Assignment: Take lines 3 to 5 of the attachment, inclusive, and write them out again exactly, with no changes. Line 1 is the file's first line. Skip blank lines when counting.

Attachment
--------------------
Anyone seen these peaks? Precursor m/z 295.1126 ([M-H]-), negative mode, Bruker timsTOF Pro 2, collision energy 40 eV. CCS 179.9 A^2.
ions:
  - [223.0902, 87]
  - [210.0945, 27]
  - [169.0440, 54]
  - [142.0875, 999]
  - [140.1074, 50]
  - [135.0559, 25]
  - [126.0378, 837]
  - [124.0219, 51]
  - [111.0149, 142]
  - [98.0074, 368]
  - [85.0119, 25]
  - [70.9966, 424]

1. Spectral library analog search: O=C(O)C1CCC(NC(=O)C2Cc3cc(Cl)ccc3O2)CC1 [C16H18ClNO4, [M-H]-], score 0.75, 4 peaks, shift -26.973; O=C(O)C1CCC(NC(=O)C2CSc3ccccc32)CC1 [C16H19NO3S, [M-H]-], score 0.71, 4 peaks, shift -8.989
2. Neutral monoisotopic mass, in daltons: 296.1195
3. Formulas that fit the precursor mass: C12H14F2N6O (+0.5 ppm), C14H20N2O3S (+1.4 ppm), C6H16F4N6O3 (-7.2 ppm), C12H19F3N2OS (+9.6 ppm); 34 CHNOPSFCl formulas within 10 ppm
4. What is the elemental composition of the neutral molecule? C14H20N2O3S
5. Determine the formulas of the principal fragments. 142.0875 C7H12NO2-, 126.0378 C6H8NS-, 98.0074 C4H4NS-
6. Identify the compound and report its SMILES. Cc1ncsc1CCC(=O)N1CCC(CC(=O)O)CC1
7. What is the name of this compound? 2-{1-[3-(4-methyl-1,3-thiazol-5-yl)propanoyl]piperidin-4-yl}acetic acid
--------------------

  - [223.0902, 87]
  - [210.0945, 27]
  - [169.0440, 54]